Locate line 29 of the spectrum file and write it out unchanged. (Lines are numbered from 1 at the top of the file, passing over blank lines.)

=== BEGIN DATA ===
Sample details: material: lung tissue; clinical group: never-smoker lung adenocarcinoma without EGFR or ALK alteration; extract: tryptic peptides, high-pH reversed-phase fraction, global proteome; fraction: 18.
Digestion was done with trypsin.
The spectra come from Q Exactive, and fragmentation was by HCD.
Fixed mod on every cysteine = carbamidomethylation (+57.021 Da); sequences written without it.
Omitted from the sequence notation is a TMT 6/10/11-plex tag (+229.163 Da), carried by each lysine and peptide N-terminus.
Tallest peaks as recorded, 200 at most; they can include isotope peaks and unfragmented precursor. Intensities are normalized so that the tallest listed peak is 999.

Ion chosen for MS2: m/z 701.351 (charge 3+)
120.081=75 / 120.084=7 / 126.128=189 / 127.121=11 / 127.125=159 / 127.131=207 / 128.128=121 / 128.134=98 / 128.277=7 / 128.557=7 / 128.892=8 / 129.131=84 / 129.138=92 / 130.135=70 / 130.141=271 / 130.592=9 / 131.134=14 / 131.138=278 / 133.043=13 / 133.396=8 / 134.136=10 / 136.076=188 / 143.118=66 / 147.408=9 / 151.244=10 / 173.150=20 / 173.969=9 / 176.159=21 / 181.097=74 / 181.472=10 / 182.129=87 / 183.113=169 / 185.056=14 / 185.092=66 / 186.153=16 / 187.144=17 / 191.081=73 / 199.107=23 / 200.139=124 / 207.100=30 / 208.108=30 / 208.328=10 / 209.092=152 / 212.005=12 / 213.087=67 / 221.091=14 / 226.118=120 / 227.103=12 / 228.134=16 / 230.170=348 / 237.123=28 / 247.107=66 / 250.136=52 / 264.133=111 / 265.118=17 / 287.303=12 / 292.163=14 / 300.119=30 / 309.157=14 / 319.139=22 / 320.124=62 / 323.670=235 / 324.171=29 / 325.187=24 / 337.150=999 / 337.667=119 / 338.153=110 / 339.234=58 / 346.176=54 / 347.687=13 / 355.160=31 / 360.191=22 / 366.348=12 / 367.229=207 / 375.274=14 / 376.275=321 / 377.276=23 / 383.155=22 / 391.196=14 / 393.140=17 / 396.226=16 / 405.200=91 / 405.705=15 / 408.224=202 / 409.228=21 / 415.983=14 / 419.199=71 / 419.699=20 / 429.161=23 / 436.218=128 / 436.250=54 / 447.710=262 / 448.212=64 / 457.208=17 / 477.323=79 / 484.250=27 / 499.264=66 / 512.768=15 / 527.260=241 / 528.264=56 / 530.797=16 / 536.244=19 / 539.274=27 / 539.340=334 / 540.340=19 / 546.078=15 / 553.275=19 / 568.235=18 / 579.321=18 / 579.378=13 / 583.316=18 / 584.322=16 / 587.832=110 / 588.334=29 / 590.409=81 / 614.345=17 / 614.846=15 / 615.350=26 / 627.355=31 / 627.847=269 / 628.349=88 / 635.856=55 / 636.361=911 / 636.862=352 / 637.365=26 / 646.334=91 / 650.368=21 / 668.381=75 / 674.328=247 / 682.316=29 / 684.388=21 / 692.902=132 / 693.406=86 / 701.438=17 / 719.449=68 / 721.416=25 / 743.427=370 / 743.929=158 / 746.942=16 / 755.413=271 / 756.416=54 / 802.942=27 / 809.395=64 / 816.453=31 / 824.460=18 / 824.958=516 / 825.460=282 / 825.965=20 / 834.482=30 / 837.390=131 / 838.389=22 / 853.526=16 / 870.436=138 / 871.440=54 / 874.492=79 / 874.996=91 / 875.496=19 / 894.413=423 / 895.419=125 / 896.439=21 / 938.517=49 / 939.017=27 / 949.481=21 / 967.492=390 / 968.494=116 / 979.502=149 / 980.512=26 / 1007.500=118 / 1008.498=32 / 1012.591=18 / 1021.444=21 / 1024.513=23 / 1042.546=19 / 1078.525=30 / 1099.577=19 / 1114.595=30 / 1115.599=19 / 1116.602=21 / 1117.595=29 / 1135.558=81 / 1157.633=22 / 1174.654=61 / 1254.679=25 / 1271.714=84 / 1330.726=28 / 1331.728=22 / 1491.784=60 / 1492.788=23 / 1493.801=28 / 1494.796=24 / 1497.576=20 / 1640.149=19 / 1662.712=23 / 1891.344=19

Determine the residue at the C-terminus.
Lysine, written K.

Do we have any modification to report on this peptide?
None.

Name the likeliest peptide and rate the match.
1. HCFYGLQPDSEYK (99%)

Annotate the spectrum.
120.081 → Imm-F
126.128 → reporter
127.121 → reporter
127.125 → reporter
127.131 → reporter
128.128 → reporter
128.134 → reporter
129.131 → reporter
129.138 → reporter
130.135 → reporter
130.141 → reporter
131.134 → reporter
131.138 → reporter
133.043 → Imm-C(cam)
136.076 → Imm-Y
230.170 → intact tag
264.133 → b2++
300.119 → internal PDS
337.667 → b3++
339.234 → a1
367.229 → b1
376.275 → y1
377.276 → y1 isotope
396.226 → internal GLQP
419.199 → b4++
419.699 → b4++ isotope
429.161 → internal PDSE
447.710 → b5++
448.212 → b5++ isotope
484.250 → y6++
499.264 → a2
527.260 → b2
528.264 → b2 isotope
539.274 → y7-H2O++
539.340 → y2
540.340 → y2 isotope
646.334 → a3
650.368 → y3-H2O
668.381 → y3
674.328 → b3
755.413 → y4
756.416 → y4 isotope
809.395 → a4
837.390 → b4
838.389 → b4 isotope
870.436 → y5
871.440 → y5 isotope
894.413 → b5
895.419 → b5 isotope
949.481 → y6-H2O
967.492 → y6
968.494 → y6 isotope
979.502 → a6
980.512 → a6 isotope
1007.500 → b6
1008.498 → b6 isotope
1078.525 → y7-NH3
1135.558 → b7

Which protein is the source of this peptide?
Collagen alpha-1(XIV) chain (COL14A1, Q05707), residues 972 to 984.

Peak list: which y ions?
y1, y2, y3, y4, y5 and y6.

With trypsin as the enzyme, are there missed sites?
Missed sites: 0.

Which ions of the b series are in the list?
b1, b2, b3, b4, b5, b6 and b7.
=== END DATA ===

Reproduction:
133.043 → Imm-C(cam)